10. Fat Matt The Water Rat says:

    You finally coxed me out to leave a comment. I rarely keep anything, in fact my wife often refers to me, as a minimalist. but there is one memorial stone that has traveled with me always (from Texas to Hawaii and back, and it will continue to have a prominent place in my house forever.) It hangs on the inside of my front door. It is one of those fake stain glass things kids make it has the word “FAITH” on it with the Ark and a Rainbow in the background. A very young boy named Connor gave it to me, and it is a reminder to me that, my God is Able. Thanks Trey for your sweet sons.


  11. Trey Morgan says:

    Lisa … excellent. That wasn’t too hard. I like those. I bet everytime you open your Bible and see one of those you remember what a special father you have.

  12. Trey Morgan says:

    Matt Matt the boy so nice they named him twice: Thanks for leaving the note. Glad you joined in. I like your thoughts and I’d forgotten about the Faith – Rainbow from Connor. Thanks for the reminder…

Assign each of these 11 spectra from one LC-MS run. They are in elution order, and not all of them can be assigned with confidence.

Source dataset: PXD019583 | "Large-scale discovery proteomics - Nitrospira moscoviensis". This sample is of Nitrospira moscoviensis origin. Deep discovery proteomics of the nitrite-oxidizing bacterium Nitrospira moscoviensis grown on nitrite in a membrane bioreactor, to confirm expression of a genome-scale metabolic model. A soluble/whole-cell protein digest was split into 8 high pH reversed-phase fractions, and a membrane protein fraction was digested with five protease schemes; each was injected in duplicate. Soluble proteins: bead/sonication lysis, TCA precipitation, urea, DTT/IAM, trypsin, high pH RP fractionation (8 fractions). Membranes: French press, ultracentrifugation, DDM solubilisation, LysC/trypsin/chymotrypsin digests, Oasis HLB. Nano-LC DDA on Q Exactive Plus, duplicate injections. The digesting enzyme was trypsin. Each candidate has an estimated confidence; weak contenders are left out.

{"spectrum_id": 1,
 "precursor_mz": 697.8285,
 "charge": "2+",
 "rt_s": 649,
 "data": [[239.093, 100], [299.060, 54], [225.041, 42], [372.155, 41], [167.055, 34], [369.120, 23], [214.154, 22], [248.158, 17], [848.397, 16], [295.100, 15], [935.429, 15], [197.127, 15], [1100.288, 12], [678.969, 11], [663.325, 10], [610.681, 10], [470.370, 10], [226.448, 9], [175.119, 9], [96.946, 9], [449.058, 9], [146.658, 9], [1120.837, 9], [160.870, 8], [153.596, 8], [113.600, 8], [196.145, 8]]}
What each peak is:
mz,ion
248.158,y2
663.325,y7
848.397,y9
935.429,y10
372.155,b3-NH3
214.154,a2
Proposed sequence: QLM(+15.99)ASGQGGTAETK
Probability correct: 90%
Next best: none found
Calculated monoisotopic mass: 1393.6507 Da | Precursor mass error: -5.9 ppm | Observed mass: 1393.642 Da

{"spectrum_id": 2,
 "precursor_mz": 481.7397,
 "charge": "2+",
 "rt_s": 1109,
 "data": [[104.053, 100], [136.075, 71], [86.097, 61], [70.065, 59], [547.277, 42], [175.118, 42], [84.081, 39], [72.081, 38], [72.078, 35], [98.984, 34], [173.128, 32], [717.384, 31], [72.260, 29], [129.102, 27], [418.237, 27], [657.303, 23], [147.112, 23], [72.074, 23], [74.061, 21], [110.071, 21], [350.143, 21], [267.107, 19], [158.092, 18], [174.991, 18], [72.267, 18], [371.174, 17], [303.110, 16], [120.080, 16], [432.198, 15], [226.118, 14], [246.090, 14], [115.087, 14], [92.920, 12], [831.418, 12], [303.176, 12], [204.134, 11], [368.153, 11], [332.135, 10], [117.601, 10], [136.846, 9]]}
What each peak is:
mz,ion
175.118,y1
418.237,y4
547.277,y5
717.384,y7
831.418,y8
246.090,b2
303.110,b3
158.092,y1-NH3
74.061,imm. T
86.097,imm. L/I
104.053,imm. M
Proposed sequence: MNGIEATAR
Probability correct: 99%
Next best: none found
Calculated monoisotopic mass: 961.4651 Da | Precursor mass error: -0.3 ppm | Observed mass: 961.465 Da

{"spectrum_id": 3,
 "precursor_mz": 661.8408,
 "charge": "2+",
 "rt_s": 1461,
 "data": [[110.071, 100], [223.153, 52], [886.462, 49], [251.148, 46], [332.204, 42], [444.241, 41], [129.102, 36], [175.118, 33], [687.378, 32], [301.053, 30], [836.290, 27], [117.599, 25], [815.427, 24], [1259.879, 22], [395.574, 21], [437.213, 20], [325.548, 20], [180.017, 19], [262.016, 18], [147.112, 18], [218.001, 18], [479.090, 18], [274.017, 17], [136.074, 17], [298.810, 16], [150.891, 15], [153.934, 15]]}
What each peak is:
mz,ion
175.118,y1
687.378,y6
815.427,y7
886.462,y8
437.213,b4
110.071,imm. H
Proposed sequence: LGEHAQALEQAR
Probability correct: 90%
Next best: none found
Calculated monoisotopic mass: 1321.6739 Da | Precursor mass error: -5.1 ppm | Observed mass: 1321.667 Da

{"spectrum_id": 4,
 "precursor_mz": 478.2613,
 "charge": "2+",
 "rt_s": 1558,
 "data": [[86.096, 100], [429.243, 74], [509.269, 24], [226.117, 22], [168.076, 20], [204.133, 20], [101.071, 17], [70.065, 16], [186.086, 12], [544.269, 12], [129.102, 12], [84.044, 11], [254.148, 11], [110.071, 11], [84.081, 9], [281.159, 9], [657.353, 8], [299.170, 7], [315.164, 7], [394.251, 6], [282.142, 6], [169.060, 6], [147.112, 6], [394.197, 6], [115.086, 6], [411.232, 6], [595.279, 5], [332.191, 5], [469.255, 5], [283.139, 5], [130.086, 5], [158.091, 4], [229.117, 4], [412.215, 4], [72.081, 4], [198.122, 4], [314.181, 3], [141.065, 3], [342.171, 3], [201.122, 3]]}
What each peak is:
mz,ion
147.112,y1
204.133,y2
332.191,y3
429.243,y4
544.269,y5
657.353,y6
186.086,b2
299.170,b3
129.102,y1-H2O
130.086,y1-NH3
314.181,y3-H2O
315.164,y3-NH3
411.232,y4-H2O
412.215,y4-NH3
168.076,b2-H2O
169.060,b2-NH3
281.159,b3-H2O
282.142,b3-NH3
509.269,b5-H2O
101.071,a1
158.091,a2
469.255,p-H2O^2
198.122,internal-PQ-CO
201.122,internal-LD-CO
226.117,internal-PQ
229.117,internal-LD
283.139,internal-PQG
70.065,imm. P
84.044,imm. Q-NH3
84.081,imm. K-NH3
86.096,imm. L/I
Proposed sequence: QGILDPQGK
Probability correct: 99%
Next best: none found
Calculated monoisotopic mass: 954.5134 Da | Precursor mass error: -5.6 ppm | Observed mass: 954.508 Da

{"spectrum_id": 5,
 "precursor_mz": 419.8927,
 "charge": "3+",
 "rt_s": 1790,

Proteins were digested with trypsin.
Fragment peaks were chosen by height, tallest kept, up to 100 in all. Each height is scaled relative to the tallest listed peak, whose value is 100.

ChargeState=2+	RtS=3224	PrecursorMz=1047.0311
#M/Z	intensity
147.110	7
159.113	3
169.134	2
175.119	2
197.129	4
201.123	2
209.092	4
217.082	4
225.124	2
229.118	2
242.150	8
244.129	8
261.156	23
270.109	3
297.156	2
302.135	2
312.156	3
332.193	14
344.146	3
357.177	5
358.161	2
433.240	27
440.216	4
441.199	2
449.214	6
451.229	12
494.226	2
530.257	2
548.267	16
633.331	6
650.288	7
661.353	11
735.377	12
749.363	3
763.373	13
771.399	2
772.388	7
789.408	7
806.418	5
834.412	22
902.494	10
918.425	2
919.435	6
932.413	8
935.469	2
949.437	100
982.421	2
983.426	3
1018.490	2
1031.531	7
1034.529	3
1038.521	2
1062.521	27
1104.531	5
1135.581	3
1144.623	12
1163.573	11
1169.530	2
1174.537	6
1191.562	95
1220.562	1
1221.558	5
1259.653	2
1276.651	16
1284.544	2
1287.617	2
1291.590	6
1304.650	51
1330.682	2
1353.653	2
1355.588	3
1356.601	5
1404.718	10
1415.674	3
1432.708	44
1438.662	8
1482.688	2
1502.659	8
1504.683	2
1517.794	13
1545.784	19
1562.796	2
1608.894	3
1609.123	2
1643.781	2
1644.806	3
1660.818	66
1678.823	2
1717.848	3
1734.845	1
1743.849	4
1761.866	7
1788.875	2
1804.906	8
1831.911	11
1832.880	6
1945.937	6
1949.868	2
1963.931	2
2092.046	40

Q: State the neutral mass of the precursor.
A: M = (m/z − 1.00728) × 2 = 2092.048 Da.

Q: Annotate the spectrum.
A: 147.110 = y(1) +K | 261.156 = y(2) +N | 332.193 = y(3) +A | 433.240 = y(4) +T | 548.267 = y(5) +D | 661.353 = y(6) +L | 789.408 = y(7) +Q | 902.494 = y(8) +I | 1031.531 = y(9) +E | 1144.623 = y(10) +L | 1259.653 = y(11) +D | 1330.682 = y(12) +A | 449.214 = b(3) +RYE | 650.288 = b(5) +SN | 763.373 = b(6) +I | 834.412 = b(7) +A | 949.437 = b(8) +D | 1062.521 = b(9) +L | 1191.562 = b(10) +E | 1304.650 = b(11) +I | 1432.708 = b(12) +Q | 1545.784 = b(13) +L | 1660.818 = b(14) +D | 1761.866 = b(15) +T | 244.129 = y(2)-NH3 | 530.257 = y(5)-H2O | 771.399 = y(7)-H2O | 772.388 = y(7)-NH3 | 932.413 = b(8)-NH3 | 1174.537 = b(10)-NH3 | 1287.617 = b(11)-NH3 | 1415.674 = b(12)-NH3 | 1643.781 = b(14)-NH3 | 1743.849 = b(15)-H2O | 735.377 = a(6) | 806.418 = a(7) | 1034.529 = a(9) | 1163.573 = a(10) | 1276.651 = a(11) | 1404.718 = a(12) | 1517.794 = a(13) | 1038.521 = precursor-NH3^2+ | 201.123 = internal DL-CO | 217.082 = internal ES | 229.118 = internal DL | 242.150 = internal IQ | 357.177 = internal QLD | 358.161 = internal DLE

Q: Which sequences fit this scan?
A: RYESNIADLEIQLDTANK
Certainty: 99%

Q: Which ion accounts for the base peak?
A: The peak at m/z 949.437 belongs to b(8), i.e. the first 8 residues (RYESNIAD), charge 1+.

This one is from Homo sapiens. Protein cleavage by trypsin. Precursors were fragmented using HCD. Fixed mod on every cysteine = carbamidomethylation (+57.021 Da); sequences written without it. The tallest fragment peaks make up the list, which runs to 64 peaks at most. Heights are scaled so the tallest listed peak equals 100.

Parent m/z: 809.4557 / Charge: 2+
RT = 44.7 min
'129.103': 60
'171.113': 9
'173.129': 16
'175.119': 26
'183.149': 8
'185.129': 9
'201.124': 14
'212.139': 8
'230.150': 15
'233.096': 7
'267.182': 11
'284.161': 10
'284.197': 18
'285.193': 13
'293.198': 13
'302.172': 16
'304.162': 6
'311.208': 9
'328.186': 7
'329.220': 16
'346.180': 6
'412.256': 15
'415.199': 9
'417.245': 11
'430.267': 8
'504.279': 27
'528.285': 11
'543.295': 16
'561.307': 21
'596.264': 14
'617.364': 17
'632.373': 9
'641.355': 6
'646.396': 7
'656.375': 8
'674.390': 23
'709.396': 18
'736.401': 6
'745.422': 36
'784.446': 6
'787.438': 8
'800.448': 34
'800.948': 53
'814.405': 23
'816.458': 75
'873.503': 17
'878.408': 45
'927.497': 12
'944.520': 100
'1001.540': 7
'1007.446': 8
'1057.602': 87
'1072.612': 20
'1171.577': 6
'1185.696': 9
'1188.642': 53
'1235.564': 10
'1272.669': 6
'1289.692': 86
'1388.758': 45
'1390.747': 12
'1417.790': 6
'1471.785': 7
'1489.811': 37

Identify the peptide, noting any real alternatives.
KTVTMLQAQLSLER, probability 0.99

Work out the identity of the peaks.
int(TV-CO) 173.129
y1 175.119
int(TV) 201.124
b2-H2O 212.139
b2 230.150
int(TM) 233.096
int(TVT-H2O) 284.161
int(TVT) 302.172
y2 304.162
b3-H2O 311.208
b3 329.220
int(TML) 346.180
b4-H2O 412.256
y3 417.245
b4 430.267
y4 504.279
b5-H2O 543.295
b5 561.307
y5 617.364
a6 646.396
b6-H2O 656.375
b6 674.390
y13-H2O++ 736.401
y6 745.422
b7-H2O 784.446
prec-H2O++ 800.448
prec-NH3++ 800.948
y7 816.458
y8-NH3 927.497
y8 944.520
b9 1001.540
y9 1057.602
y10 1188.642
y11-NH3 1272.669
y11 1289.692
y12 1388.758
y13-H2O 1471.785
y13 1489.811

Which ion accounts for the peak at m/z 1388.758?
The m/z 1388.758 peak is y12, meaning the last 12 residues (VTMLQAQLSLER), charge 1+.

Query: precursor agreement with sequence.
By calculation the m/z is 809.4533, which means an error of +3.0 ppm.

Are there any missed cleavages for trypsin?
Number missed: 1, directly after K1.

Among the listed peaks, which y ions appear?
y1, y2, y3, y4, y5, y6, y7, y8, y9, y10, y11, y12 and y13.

13. Monalea says:

    Didn’t realize it but I carry a small (stone) nail in my pocket. It was given out at a teen retreat last April. It represents the nail used at the cross. When I take it out and look at it I’m reminded that nothing is too great for this nail.

  14. Stachia says:

    I have been thinking about this every since Sunday morning. Great sermon by the way. I have my parents wedding rings, my Grandmothers chocolate syrup pitcher, my Great-Grandmothers hand made quilt, and a journal that I wrote when Conner was going through chemo, and pictures on my desk of 4 wonderful gifts from God.
    Looking back over these God has certainly blessed my life. He gave a wonderful set of parents and grandparents, and I didn’t realize it then but I really God working with me through Conner being sick, the divorce, and beginning to raise the kids without their dad there all the time. I read that journal every year on Conners diagnosis date to remind me how blessed I am and how far we’ve come. Thanks for reminding me of some wonderful memories.

  15. Trey Morgan says:


    Perfect example of a memorial stone. Powerful. Loved the example.

  16. The Preacher's Household: says: